Any Owner that would like to be a part of the Grand Residences Advisory Council is cordially invited to send in their application before July 31, 2019.
The current members of the Grand Residences Advisory Council will review all the applications received and will vote for a new member in a private election during the 2019 Advisory Council Meeting on October 24.

Advisory Council responsibilities

The duties of the Advisory Council consist of the review of financial statements for the current year’s operations at Grand Residences, all reports presented by Management relating to the maintenance and operation of the resort, the projected budgets for the operation of the following year and proposed Club Service Fees to be paid per interval based upon the reviewed budget for the resort. They also study maintenance and fixed assets programs, proposals for new services and amenities, cost-efficiency operating projects and guest satisfaction survey results among others.
In their capacity as representatives, Advisory Council members raise concerns voiced by Owners in relation to the operation of the resort and follow up on their queries with DRM and the Resort Management Company at the meeting and during the year.

Making your Application

If you love your resort home and are interested in standing as a candidate for the Advisory Council for Grand Residences by Royal Resorts®, click here to read the eligibility requirements. If you would like to be considered for this important role, fill out the application form.

Eligibility Requirements

In order to be eligible to stand for the Advisory Council, you must be over the age of 25 and be a Grand Residences Owner. You must be in good standing with all your obligations. You must own one or more Fractions at Grand Residences, the equivalent of five or more weeks in the Grand Residences Fractional Program, and at least one of the said fractions must have been purchased directly from DRM (resales and title changes are not accepted for this purpose). You must agree to abide by the Advisory Council Regulations.
It is important that you read the Advisory Council Rules in full as they include more information on the eligibility requirements for candidates and the restrictions that could render an application invalid.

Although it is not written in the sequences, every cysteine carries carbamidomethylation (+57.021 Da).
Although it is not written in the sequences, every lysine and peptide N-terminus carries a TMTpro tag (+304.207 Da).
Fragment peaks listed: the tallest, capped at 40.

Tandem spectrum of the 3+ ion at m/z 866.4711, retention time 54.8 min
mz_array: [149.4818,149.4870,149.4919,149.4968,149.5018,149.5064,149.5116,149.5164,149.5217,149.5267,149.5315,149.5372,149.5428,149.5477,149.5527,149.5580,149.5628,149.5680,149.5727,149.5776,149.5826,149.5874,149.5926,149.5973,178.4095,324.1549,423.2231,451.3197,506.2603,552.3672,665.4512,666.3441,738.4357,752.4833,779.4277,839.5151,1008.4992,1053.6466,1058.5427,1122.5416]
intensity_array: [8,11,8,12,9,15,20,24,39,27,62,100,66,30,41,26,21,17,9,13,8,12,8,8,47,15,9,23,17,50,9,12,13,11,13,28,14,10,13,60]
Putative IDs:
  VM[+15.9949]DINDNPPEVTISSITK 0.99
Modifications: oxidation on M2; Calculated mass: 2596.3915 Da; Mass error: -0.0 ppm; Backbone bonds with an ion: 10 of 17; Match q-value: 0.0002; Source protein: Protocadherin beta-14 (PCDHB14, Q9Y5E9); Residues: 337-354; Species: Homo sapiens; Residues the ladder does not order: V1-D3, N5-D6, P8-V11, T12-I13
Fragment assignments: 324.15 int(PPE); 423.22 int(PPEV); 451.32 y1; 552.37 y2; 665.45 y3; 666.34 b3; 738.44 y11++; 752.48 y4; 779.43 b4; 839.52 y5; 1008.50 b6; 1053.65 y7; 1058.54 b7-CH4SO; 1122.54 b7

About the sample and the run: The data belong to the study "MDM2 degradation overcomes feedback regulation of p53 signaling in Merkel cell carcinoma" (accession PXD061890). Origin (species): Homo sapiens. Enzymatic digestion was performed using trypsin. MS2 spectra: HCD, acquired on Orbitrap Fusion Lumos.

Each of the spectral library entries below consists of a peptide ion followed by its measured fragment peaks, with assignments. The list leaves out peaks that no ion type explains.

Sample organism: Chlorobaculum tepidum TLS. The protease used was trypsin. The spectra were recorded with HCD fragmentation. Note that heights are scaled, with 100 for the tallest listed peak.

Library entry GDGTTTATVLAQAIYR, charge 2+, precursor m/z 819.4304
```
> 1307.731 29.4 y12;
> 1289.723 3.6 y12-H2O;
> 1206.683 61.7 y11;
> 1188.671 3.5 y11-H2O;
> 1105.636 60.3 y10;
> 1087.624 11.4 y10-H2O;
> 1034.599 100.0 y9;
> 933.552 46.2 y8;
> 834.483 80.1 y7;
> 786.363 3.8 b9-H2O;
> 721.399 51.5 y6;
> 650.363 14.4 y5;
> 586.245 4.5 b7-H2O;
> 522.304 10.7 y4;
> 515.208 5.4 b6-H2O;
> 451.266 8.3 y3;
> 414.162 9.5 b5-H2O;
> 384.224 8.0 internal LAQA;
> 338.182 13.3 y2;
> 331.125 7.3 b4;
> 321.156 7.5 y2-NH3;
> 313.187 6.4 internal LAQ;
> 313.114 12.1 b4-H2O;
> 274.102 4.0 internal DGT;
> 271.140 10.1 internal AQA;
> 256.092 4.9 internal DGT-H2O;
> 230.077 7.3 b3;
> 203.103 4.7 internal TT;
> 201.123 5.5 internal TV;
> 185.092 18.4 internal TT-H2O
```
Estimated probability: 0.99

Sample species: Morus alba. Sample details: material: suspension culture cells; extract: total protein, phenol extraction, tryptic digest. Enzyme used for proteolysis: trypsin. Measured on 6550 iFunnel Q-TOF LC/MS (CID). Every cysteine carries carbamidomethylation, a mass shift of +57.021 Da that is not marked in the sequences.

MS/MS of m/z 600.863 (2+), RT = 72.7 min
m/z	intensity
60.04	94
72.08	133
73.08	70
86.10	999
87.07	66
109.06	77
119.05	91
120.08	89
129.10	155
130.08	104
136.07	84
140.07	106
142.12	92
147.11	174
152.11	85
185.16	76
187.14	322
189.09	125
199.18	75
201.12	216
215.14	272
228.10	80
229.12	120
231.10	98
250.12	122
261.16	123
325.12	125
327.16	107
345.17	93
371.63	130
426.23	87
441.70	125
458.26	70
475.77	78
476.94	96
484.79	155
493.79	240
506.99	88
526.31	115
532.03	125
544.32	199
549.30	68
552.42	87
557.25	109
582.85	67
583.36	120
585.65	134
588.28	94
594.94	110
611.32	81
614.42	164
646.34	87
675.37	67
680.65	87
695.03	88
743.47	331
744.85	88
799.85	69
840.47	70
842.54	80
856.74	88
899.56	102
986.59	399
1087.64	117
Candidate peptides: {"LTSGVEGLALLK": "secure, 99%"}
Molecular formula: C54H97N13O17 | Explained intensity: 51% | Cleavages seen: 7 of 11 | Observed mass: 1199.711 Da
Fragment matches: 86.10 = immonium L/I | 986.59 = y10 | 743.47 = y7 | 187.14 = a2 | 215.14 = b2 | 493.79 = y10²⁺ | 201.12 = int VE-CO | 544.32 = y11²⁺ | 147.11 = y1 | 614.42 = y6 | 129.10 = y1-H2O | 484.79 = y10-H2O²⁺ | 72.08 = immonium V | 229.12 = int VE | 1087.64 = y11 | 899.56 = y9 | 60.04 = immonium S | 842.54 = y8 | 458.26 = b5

Sending your application

Send your application form by email and attach a copy of your résumé and a cover letter stating why you would like to stand for the Grand Residences Advisory Council. Your résumé should include details of current and past employment, your educational background, community work and other relevant career information.
Applications must be received by July 31 to be considered for this year. Interested Owners should send their questions or application form and résumé to:

Gina Lopez
Tel: (954) 485-5400 Ext. 2503
Email: glopez@royalresorts.com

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You can count on your Concierges

What would you like to do on your next vacation? You may already have some ideas for trips that you would like to plan to your favorite beaches, a family day out, an eco tour or a catamaran cruise. The Concierges can help you arrange all your sightseeing adventures and help you put together an itinerary if you would like to explore the Yucatan, calling in at Mayan archaeological sites, colonial towns and rural villages.

If you are interested in diving, bird watching, horseback riding and fishing or you like nothing more than getting out on the fairway for a game of golf, your Concierge is at your service with information and reservations.

The Concierge team can even help you plan a special surprise for a birthday or anniversary.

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Every picture tells a story

Follow us on Instagram @grandresidences to see the latest pictures of paradise. This month we are going on a beach hopping tour through the Mexican Caribbean and along the Yucatan coast. From the palm-lined beaches of the Riviera Maya to Isla Mujeres; fishing boats rocking gently at their moorings right here in Puerto Morelos to the glory of a Holbox sunset and the pink flash of flamingos feeding in the Rio Lagartos wetlands, here are some of the spectacular sights along the shoreline.

If you have a picture of Grand Residences, Puerto Morelos or a special place in the Yucatan or a vacation story that you would like to share with us, we would love to hear from you. Send your pictures to memories@royalresorts.com. A selection of the photos we receive will be published in this newsletter.

 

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Summer is whale shark season in the Mexican Caribbean

A huge shadow on the water, dappled blue-grey skin and the flick of an immense tail, the whale sharks are here. In May the gentle giants of the sea make their way to the Mexican Caribbean. Reports start to come in from yachtsmen who spot them and whale shark watchers prepare for their own amazing natural encounter with the largest fish in the sea.

What draws whale sharks here? The answer is food. Whale sharks migrate thousands of miles through the oceans, moving between feeding grounds during the year. From mid-May to mid-September they gather in large numbers in the Mexican Caribbean to feed on the plankton that blooms in the sizzling summer temperatures. Marine biologists working in the area have also discovered that they are partial to the eggs of a fish called the bonito or little tunny.

The whale shark feeding grounds lie to the east of Contoy and Isla Mujeres and in the Gulf of Mexico near Holbox and Cabo Catoche and are part of a marine biosphere reserve. There may be hundreds of whale sharks skimming the ocean surface to filter feed on the plankton in what scientists believe is the largest gathering in the world.